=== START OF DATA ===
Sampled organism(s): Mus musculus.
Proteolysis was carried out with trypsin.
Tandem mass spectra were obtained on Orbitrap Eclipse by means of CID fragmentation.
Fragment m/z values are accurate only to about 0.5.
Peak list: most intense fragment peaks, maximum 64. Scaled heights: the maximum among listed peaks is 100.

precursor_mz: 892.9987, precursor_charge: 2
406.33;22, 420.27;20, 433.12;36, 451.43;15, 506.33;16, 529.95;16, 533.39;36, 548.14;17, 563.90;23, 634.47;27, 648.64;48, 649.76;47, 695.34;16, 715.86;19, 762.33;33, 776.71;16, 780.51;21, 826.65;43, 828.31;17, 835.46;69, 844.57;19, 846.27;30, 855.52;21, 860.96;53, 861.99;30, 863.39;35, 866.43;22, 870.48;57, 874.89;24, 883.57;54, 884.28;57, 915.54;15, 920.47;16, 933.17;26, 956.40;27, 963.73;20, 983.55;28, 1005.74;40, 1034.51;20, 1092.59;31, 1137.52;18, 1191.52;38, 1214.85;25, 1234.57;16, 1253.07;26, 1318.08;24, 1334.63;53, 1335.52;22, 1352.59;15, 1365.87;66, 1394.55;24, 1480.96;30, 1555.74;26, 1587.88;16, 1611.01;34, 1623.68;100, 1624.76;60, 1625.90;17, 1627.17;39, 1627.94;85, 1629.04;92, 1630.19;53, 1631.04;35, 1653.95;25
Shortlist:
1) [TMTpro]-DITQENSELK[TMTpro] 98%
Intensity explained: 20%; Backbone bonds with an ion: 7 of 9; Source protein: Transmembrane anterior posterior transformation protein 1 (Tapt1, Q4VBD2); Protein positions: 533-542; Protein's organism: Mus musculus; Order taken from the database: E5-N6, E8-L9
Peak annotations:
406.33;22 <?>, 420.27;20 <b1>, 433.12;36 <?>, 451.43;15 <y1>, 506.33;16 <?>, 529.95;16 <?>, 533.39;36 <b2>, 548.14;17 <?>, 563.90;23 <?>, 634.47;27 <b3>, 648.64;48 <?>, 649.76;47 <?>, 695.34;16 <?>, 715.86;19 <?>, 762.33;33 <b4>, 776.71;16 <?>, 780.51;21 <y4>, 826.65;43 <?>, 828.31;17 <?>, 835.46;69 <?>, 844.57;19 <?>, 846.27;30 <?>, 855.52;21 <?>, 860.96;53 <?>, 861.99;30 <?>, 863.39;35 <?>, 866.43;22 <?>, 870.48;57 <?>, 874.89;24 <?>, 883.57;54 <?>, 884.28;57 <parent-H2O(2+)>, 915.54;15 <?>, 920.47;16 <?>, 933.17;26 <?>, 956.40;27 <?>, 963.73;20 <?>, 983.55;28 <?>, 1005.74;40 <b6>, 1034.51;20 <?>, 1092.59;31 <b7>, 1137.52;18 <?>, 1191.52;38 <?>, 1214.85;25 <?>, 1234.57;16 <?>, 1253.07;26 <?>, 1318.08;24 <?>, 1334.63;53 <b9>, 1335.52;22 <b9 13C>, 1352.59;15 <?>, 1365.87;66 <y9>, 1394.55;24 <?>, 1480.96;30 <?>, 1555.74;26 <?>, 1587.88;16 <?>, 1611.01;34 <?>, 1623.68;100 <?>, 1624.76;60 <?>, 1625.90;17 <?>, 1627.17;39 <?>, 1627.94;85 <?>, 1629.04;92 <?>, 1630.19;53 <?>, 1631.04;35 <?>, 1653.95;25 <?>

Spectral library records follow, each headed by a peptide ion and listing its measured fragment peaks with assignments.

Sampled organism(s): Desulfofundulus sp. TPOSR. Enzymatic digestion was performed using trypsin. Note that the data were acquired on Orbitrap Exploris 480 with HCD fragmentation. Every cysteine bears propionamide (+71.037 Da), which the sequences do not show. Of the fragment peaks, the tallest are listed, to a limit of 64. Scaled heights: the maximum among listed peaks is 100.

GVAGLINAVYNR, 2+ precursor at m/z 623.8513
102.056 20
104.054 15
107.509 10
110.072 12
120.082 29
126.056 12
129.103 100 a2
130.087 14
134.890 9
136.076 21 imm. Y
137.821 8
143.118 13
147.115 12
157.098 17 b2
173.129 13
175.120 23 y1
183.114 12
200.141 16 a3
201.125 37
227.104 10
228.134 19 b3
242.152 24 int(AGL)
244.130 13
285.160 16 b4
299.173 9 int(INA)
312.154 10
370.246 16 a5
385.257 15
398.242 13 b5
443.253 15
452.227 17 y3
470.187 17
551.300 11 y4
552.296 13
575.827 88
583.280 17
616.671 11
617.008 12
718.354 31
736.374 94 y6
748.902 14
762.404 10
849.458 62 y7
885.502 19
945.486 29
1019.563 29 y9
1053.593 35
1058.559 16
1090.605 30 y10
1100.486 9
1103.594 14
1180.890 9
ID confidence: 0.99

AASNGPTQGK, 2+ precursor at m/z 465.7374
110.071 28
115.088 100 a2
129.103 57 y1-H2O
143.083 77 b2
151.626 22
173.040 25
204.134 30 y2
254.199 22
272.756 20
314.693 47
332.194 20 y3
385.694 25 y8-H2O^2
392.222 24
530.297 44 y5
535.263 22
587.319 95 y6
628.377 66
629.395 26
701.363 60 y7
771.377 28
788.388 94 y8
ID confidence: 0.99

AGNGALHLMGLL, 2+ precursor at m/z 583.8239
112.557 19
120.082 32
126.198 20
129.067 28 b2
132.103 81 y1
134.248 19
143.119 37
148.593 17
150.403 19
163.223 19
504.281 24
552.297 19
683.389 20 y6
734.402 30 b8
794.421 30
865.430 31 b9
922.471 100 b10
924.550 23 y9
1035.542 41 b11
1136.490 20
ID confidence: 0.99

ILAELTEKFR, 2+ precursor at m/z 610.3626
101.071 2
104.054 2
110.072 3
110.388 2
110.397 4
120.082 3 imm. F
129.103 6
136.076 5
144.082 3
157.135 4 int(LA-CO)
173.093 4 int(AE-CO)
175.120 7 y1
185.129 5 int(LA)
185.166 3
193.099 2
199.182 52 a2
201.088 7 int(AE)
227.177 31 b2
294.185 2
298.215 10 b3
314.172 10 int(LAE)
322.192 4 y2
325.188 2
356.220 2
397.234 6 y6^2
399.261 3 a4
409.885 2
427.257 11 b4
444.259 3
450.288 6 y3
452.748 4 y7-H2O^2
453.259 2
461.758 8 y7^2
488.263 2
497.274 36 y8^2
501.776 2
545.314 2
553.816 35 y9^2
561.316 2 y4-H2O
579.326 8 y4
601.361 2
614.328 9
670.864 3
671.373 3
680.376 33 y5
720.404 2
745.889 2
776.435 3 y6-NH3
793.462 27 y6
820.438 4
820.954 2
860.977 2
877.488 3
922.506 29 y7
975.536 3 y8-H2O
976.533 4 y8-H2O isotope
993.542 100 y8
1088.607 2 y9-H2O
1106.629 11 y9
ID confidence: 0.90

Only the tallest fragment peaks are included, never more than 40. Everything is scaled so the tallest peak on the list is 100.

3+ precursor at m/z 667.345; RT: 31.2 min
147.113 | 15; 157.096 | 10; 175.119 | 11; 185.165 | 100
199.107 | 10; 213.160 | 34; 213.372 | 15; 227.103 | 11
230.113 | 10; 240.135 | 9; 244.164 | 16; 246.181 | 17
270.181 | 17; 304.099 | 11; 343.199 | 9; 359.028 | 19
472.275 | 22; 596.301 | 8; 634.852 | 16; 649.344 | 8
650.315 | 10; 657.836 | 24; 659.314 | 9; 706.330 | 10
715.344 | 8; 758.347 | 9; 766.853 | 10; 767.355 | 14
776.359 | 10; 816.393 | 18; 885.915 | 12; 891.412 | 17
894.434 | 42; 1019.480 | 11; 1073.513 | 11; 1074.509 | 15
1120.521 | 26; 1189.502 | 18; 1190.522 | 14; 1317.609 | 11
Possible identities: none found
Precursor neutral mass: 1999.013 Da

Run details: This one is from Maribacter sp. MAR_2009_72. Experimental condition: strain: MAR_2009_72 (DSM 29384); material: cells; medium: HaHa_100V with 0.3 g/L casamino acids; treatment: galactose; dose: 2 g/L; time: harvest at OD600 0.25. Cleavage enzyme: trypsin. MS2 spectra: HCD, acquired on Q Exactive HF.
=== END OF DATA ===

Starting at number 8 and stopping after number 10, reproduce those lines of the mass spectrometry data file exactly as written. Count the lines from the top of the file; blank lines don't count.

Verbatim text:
Shortlist:
1) [TMTpro]-DITQENSELK[TMTpro] 98%
Intensity explained: 20%; Backbone bonds with an ion: 7 of 9; Source protein: Transmembrane anterior posterior transformation protein 1 (Tapt1, Q4VBD2); Protein positions: 533-542; Protein's organism: Mus musculus; Order taken from the database: E5-N6, E8-L9